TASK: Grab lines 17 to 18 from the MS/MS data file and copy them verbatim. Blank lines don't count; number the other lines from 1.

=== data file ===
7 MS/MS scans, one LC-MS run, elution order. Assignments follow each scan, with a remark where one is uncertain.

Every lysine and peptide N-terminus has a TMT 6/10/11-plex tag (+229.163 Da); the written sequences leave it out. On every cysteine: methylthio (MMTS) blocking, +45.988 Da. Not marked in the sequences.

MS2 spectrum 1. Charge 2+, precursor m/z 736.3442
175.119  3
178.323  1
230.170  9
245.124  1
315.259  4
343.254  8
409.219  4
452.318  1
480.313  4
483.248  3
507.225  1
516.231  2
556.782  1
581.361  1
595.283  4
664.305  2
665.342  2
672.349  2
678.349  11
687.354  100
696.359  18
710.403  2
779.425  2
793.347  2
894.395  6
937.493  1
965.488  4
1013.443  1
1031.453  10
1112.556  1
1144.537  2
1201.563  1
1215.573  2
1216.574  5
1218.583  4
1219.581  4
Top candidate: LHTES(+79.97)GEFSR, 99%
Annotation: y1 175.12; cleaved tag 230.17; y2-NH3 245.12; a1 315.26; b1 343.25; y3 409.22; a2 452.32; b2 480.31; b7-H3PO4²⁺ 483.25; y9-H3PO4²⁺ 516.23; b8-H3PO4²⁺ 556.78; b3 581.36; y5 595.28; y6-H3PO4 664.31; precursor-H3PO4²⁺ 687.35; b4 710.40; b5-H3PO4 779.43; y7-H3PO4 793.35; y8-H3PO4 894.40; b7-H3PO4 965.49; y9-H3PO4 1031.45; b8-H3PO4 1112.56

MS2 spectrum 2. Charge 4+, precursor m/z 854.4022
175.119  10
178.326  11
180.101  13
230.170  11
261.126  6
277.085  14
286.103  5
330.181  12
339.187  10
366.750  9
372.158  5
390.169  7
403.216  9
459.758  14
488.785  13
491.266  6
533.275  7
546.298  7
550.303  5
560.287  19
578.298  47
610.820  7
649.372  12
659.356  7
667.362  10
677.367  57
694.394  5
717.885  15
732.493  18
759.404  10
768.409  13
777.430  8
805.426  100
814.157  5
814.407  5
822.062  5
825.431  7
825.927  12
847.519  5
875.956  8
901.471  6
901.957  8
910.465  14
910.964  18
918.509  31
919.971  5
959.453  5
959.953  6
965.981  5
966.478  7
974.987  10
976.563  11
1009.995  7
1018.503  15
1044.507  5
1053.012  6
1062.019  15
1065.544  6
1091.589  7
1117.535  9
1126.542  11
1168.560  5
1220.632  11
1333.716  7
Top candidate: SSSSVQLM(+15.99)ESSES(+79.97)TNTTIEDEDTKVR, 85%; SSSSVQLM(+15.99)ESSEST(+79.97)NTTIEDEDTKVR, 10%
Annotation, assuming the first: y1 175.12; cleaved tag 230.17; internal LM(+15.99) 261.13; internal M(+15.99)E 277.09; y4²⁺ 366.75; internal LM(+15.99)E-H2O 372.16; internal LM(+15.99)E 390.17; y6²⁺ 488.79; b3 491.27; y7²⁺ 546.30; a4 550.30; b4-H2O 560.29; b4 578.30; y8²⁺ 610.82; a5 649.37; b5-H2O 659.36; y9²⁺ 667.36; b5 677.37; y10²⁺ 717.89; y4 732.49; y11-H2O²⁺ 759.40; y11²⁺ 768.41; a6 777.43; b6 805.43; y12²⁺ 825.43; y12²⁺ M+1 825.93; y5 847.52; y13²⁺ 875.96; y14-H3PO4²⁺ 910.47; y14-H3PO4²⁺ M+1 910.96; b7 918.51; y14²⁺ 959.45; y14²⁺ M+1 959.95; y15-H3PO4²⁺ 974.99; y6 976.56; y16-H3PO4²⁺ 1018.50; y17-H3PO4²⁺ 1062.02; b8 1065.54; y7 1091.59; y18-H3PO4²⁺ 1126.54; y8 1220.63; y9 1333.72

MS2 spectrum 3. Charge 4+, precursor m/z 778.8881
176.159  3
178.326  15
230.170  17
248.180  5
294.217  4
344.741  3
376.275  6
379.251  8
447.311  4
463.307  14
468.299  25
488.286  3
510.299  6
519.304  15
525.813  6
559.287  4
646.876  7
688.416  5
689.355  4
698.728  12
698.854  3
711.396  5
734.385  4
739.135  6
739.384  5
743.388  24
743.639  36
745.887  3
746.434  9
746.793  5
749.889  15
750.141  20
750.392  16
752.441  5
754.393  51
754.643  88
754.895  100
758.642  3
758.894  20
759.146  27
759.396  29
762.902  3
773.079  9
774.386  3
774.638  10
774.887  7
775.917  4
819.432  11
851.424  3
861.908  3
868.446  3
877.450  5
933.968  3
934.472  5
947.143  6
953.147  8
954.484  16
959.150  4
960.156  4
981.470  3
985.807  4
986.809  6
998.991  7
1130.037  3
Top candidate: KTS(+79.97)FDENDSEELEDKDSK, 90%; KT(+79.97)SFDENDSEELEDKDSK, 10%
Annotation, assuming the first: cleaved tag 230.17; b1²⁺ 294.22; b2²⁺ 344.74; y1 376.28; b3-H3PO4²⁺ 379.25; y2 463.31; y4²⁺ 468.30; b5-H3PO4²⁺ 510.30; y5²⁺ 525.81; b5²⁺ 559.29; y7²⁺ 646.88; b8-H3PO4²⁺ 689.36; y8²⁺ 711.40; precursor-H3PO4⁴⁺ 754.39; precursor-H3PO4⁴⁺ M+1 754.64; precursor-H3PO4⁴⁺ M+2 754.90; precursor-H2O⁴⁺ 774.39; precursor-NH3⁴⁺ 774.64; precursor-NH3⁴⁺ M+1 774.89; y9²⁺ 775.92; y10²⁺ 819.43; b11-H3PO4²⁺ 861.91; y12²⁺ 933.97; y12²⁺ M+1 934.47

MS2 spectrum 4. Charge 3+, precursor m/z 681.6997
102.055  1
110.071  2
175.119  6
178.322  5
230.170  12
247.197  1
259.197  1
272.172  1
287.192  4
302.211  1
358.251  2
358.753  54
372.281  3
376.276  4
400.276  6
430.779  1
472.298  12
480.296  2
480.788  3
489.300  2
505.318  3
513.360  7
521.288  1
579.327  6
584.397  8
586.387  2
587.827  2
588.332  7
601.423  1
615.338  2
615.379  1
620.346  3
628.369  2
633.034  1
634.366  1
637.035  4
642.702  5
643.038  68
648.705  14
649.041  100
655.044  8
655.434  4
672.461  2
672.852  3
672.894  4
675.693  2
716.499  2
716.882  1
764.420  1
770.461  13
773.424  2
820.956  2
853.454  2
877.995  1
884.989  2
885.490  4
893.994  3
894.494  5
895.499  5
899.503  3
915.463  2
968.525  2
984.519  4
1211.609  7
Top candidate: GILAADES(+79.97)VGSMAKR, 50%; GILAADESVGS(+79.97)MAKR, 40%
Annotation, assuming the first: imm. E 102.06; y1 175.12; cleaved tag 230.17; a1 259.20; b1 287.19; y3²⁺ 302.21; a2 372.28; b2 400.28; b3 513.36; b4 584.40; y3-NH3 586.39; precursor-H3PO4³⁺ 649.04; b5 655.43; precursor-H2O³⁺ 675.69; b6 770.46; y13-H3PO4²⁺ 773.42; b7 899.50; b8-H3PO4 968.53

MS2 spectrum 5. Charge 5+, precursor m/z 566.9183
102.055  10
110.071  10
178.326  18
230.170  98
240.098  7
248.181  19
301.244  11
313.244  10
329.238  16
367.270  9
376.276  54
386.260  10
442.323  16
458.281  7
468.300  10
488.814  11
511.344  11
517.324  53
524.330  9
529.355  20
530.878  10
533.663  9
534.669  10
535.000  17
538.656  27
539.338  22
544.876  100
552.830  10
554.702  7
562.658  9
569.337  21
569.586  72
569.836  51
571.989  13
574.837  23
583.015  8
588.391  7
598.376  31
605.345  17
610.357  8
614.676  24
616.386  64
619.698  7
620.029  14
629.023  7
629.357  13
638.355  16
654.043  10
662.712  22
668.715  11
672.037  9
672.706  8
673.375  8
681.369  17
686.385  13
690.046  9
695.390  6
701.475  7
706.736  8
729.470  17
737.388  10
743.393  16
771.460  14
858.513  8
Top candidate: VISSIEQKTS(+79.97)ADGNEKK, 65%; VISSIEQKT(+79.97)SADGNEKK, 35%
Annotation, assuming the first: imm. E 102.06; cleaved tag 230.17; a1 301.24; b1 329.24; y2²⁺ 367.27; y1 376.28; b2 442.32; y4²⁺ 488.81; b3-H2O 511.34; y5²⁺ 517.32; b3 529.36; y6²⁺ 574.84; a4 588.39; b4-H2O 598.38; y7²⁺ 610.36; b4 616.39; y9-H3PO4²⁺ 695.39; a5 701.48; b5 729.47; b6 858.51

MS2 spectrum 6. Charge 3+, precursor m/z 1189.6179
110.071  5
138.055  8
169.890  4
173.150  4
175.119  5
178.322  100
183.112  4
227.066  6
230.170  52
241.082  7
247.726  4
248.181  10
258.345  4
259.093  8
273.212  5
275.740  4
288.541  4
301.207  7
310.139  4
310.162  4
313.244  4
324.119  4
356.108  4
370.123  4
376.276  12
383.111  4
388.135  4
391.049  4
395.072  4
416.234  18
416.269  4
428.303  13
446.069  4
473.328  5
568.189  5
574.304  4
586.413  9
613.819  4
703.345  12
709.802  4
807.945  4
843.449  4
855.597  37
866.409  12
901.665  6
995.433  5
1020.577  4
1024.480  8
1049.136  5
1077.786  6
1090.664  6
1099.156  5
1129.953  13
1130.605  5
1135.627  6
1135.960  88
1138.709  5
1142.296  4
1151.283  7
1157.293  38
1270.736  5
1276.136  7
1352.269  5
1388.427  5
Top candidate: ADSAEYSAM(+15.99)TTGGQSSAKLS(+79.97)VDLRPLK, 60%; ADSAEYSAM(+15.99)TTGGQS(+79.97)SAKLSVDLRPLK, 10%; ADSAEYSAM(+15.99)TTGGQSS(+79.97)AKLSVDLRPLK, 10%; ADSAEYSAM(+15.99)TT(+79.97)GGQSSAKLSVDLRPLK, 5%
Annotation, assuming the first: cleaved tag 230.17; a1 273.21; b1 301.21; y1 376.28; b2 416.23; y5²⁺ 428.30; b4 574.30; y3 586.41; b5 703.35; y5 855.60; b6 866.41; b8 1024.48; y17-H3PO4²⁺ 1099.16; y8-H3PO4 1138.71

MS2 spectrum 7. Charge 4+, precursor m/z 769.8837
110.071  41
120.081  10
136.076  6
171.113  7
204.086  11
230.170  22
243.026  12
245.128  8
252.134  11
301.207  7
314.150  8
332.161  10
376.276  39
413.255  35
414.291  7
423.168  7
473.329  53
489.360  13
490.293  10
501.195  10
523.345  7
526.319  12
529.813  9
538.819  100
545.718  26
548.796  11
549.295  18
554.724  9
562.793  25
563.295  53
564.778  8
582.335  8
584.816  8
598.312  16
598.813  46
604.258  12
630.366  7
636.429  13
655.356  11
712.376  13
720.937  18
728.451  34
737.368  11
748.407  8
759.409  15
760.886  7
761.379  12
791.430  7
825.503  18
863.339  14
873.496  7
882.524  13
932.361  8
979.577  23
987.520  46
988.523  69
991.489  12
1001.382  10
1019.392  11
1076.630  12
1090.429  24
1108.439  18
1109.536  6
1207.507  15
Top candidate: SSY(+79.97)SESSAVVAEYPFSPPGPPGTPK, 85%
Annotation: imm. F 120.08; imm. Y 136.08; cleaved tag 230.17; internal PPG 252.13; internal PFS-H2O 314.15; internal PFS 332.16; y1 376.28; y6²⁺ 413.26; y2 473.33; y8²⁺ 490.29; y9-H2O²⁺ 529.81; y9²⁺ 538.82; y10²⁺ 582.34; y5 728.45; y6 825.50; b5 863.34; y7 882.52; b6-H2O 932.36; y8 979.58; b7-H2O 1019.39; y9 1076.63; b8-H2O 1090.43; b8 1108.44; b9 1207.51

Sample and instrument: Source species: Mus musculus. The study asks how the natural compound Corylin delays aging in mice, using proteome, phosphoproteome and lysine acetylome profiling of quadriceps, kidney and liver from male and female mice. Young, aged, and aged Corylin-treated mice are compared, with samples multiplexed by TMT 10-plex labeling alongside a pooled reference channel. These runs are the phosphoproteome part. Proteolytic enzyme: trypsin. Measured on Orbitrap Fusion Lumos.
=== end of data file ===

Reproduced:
581.361  1
595.283  4